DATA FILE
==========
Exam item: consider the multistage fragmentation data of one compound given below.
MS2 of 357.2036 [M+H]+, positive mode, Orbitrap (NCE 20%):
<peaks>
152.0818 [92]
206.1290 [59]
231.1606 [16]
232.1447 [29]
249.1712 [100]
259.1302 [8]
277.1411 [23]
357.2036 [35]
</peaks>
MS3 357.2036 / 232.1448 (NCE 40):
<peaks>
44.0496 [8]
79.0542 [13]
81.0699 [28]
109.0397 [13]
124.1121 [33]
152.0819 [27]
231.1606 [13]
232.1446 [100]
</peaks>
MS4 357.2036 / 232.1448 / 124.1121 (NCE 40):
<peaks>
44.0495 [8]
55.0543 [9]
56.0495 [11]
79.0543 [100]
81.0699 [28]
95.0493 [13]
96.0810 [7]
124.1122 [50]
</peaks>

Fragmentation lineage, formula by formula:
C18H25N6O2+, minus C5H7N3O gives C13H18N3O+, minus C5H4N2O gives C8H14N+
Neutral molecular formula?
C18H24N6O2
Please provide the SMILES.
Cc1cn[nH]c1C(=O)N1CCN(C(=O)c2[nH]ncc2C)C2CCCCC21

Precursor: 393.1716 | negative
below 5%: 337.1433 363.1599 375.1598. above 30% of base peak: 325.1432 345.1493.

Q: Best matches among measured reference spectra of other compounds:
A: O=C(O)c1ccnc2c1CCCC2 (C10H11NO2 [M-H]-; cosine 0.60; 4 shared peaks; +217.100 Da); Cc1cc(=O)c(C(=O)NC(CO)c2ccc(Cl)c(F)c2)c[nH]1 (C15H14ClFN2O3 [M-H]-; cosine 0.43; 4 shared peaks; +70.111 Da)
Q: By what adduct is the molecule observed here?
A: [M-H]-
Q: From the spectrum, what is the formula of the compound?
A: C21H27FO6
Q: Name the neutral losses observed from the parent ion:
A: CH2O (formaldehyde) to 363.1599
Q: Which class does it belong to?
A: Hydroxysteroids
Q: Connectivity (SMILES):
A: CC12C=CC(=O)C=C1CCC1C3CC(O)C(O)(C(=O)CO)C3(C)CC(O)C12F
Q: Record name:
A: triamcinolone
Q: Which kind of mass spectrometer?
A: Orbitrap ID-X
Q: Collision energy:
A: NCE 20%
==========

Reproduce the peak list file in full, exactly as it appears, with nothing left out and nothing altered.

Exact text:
Exam item: consider the multistage fragmentation data of one compound given below.
MS2 of 357.2036 [M+H]+, positive mode, Orbitrap (NCE 20%):
<peaks>
152.0818 [92]
206.1290 [59]
231.1606 [16]
232.1447 [29]
249.1712 [100]
259.1302 [8]
277.1411 [23]
357.2036 [35]
</peaks>
MS3 357.2036 / 232.1448 (NCE 40):
<peaks>
44.0496 [8]
79.0542 [13]
81.0699 [28]
109.0397 [13]
124.1121 [33]
152.0819 [27]
231.1606 [13]
232.1446 [100]
</peaks>
MS4 357.2036 / 232.1448 / 124.1121 (NCE 40):
<peaks>
44.0495 [8]
55.0543 [9]
56.0495 [11]
79.0543 [100]
81.0699 [28]
95.0493 [13]
96.0810 [7]
124.1122 [50]
</peaks>

Fragmentation lineage, formula by formula:
C18H25N6O2+, minus C5H7N3O gives C13H18N3O+, minus C5H4N2O gives C8H14N+
Neutral molecular formula?
C18H24N6O2
Please provide the SMILES.
Cc1cn[nH]c1C(=O)N1CCN(C(=O)c2[nH]ncc2C)C2CCCCC21

Precursor: 393.1716 | negative
below 5%: 337.1433 363.1599 375.1598. above 30% of base peak: 325.1432 345.1493.

Q: Best matches among measured reference spectra of other compounds:
A: O=C(O)c1ccnc2c1CCCC2 (C10H11NO2 [M-H]-; cosine 0.60; 4 shared peaks; +217.100 Da); Cc1cc(=O)c(C(=O)NC(CO)c2ccc(Cl)c(F)c2)c[nH]1 (C15H14ClFN2O3 [M-H]-; cosine 0.43; 4 shared peaks; +70.111 Da)
Q: By what adduct is the molecule observed here?
A: [M-H]-
Q: From the spectrum, what is the formula of the compound?
A: C21H27FO6
Q: Name the neutral losses observed from the parent ion:
A: CH2O (formaldehyde) to 363.1599
Q: Which class does it belong to?
A: Hydroxysteroids
Q: Connectivity (SMILES):
A: CC12C=CC(=O)C=C1CCC1C3CC(O)C(O)(C(=O)CO)C3(C)CC(O)C12F
Q: Record name:
A: triamcinolone
Q: Which kind of mass spectrometer?
A: Orbitrap ID-X
Q: Collision energy:
A: NCE 20%